I had no idea that it would be so much, in fact I almost pulled the money without checking. The investment industry is so good at hiding fees that I may have never noticed.

Has your advisor been supportive of your decision to change to an investing strategy that meets your needs?
How have they helped or harmed this process for you?

My advisor indicated that he is not overly familiar with index funds and then gave me four reasons not to do it:
1. Questioned if I really knew what I was doing
2. Stated that I should wait until the market rebounds to regain my losses
3. Stated if index funds were so good everyone would be doing it
4. People come up with new investment ideas just to sell books

Also, I noticed that my advisor took a long time or did not get back to me with some questions, like are there any penalties, I think he thought I would just eventually lose interest.

In the short term the above did slow my progress and put doubt in my mind, but in the long term it helped show me what the industry is really like and motivated me into taking control of my situation. I am no longer doing anything through the agent and just getting my required information from the head office 1-800 numbers.

What has been your experience with the amount of education you have received from your advisor?
Is it adequate?
Inadequate?
Why?

I recall asking about some specifics in the past and I was given a 20 page booklet on the fund or company, I don’t really know because I never read it. The booklet was technical and not designed for a beginner investor. Also, I was told it was best not to worry about funds as they are part of a long term strategy and not something to be checked regularly. Although, the advice/education may have been inadequate, it is still my responsibility to understand my situation.

What has been your biggest challenge trying to educate yourself on investing?

There is not one perfect solution for all investors, but when you are starting out this is what you want and it is hard to create your own solution with limited experience.

I also struggled with grasping the actual how to. I agreed with the theory, but what are the actual steps to make it happen. I look back and laugh some of it is very obvious now.

What resources have you used or sought out to receive educational material on investing?

Magazines:
· Moneysense
· Canadian MoneySaver

Websites:
· http://www.nurseb911.com/
· Moneysense – every back issue is available, excellent beginner resource
· Moneysense forums
· Globefund
· Morningstar
· Webring forums
· There are some other blogs that I have subscribed to but I don’t have the time to read them much – frugal dad and million dollar journey

Can you tell readers a little bit about your new budget?
What is your new focus?
Where have you trimmed costs or focused your additional savings?

I always had the belief that I did not have to budget because I really only purchased things that I needed. I was wrong. Can you believe that I found out that we spent $1,400 on groceries one month, how is that even possible, but it is true!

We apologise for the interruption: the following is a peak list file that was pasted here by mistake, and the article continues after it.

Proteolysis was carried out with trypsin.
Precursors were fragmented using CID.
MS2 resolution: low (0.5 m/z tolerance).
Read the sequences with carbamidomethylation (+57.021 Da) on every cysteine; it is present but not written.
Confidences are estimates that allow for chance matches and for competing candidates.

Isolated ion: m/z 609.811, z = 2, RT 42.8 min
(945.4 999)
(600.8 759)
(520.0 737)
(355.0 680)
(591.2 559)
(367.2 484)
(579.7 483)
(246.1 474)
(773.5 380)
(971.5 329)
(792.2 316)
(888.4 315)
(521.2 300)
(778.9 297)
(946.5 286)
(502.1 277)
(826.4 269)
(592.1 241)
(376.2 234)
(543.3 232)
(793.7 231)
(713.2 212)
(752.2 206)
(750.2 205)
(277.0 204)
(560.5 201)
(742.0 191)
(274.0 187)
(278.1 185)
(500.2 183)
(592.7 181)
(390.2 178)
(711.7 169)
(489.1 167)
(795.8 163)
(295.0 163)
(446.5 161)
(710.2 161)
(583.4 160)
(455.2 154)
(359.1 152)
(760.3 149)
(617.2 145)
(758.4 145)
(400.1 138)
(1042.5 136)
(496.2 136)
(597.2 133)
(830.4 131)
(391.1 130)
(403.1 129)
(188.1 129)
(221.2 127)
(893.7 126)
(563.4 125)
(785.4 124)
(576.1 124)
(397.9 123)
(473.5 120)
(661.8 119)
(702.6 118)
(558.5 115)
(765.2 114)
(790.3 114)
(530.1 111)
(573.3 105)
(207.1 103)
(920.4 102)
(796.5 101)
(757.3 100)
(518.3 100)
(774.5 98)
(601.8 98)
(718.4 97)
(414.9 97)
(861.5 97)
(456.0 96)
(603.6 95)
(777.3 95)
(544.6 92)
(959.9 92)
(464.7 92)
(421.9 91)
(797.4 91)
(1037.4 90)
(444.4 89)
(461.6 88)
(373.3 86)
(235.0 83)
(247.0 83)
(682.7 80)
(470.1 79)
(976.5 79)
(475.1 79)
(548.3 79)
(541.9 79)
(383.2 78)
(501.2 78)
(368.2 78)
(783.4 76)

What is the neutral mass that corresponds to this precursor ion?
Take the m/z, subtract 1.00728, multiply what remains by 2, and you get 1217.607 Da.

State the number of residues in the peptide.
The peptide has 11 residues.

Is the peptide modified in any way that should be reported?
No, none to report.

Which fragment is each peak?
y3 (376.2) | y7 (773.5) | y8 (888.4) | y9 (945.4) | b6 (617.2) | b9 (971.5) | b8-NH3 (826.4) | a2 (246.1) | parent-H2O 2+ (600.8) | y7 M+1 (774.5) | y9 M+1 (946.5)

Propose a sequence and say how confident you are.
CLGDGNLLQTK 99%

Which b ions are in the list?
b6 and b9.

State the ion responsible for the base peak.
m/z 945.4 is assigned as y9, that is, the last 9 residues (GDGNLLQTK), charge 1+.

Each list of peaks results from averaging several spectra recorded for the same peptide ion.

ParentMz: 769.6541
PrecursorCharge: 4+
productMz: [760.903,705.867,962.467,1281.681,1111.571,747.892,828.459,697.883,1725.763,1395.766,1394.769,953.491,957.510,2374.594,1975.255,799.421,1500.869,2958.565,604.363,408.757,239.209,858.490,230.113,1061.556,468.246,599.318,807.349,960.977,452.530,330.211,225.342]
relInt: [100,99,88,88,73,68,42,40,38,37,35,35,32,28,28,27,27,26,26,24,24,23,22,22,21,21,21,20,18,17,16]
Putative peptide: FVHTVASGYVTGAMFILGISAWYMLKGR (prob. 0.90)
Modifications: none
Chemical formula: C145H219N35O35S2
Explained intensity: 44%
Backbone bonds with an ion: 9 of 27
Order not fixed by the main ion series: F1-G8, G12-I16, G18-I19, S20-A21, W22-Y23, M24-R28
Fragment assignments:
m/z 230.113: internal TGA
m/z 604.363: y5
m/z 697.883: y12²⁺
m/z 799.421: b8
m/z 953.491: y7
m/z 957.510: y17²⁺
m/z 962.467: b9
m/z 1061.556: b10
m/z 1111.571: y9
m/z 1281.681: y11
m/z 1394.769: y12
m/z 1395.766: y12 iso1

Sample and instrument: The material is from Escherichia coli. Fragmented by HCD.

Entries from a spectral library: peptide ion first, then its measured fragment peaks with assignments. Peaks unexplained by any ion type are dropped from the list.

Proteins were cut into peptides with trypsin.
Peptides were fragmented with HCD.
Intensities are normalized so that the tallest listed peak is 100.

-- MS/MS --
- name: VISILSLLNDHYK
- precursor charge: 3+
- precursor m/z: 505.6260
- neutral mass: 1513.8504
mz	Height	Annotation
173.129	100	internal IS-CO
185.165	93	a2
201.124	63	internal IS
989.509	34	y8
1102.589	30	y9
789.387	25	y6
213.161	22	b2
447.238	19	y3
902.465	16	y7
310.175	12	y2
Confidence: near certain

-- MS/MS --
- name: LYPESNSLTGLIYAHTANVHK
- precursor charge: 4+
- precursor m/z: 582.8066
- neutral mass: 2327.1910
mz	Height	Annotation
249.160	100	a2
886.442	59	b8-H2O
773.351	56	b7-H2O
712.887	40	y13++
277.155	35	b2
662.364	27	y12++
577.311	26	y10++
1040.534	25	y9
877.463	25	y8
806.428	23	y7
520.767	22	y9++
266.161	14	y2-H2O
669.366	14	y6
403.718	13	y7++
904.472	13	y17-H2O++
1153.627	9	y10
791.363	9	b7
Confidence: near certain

I tried quicken first and I am unsure if it is because budget software and its functions were new to me or if it was just quicken but after two months of aggravation I switched to Microsoft money. Although money is not as flexible it is much more simple and straight forward to start with.

Recently I have trimmed some costs on increasing deductibles and reducing monthly payments on house and car insurance. I have never made a house claim and have not made a car claim in over six years, when I did the math I felt sick. Back to the grocery budget, we are trying to hit $800/monthly and it is still not happening, so what we are trying now is to spend $200/week. Over a month the goal and the expenses are not present, but over a week they are. So far this micro/mini budget seems to be working out. Even if we don’t stay under $800/month we are spending less and I put the savings into extra mortgage payments.

What is your definition of financial freedom?
Where would you like to be at 55?

Over the next 23 years I am certain that I will have different answers to this question, so I simply want to build enough to cover my current expenses as early as possible.

I read the MoneySense article, Retirement: A number you can live with, that you should multiple the amount you need by 25 to give you your retirement goal, 25 x $45,000 (approximate expenses) = $1,125,000. The article goes on to say that I can take 4% of my savings each year so 4% of $1,125,000 = $45,000. This is another area that the created a budget helped me examine and plan my future.

$1,125,000 is shockingly high to me and may not be right, but it does give me a concrete number and huge motivation to examine what I am doing today for tomorrow.

What is your understanding of how fees affect returns now in retrospect?

In retrospect, I view my previous financial situation as parasitic. I was silently losing small amounts of money in many different areas. Over the long term I can see that making small adjustments will have a large impact. It amazes me to say this because only a year ago when I heard someone mentioning budgeting or retirement I thought I had it all under control, now I have become more detail orientated and thinking about the long term effect time has on money.